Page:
Commuters in Abuja, Nigeria’s Federal Capital Territory, were stranded as fuel scarcity re-emerged in the city weeks after it experienced long queues and hike in transport fares due to fuel shortage.
Residents spent hours waiting for automobiles on major routes leading to Abuja’s city center, according to sources.
In the midst of burning issues in their ministries, Sylva and Ngige Buhari’s men entered the presidential election.
They expressed dissatisfaction with their inability to arrive to work on time.
Andrew Ogbemudia, a resident of Maraba, a suburb of Abuja, said: “We’ve to stay at the bus stop for hours to get a vehicle.”
Another resident, who simply gave his name as Samson, at the Jabi Park, said he had been standing on the road close to 30 minutes waiting for a taxi that would convey him to Wuse Zone 4.
A civil servant, Rosemary Okeke, lamented: “When I came to the bus stop, I found so many people, it was really hectic; I just hope that the government will do something about the situation.”
Meanwhile, the Nigerian National Petroleum Company Limited has blamed insufficient loading of the product from depots for the present petrol scarcity in areas of the country. In Abuja, Kano, and Lagos, the majority of stations have remained closed.
A statement on Sunday by the Group General Manager, Group Public Affairs Department of NNPC, Garba Deen Muhammad, said: “The NNPC Ltd notes the sudden appearance of fuel queues in parts of Abuja. This is very likely due to low loadouts at depots which usually happen during long public holidays, in this case, the Sallah celebrations.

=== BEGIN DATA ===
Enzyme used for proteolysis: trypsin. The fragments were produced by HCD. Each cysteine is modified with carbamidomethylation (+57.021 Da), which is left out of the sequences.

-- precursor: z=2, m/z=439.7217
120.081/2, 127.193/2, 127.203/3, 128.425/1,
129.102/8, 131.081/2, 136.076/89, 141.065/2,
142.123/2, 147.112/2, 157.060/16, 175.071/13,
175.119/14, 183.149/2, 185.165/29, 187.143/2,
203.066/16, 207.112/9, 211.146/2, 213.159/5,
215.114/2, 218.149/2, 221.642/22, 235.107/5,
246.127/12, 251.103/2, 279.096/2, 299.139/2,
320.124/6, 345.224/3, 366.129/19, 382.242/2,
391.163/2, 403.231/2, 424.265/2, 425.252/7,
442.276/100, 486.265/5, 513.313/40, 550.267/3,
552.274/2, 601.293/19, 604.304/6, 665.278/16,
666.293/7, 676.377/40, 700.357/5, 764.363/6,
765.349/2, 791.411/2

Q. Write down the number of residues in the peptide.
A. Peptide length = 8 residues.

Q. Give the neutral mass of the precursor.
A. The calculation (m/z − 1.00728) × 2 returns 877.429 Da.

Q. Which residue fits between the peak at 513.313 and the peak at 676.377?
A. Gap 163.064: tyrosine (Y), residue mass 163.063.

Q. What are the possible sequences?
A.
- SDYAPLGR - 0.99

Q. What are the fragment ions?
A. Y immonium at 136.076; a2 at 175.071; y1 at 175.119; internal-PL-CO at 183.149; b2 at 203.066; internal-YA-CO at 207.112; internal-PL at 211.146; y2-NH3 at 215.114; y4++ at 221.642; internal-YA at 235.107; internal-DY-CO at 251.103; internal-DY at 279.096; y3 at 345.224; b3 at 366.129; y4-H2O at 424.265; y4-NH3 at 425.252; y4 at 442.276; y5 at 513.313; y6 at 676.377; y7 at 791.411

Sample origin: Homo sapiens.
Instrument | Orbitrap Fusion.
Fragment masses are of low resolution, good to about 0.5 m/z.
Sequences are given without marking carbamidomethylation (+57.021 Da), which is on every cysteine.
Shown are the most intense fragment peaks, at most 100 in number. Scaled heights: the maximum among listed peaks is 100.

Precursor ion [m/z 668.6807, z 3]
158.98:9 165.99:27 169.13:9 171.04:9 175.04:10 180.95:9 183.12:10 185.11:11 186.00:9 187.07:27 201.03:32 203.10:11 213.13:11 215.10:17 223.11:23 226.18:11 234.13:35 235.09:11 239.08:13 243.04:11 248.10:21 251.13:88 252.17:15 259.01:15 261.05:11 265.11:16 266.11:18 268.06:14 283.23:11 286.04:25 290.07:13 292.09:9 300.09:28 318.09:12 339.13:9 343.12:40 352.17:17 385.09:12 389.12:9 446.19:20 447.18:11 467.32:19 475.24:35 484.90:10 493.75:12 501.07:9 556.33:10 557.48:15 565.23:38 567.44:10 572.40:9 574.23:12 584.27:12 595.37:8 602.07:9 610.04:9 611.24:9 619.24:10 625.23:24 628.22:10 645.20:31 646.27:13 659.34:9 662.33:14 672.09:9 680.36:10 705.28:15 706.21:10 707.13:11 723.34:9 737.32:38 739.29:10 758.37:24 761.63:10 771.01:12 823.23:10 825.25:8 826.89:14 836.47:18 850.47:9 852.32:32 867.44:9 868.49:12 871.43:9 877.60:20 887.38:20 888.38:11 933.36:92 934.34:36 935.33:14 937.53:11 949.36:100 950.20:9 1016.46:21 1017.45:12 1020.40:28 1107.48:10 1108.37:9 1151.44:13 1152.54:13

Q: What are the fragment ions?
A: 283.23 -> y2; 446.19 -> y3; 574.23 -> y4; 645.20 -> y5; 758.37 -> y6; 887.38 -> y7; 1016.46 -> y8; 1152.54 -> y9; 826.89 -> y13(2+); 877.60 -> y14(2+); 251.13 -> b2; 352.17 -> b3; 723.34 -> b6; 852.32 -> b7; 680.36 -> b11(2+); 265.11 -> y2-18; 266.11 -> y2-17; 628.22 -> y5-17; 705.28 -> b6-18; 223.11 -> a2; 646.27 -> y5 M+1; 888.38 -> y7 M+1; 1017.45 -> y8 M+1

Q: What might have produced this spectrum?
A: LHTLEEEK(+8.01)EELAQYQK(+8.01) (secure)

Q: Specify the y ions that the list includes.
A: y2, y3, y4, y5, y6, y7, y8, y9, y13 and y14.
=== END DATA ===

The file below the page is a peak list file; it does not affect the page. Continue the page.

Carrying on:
“Another contributing factor to the sudden appearances of queues is the increased fuel purchases which is also usual with returning residents of the FCT from the public holidays”.
The NNPC said it had taken steps along with the Nigerian Midstream and Downstream Petroleum Regulatory Authority and marketers to ramp up loadouts from all depots.
“We assure all residents of the FCT, and indeed all Nigerians, that we’ve ample local supplies and national stock in excess of 2.5bn litres, with sufficiency of more than 43 days.”
As a result of the recent scarcity, many highways within the city were closed as cars sought to collect the product from the few available filling stations, and vehicular traffic stretched for several kilometers.
Following more than three months of grueling petrol scarcity across the country, which the Nigerian National Petroleum Company (NNPC) blamed on off-spec fuel at the time, it arrived after a few weeks of reprieve.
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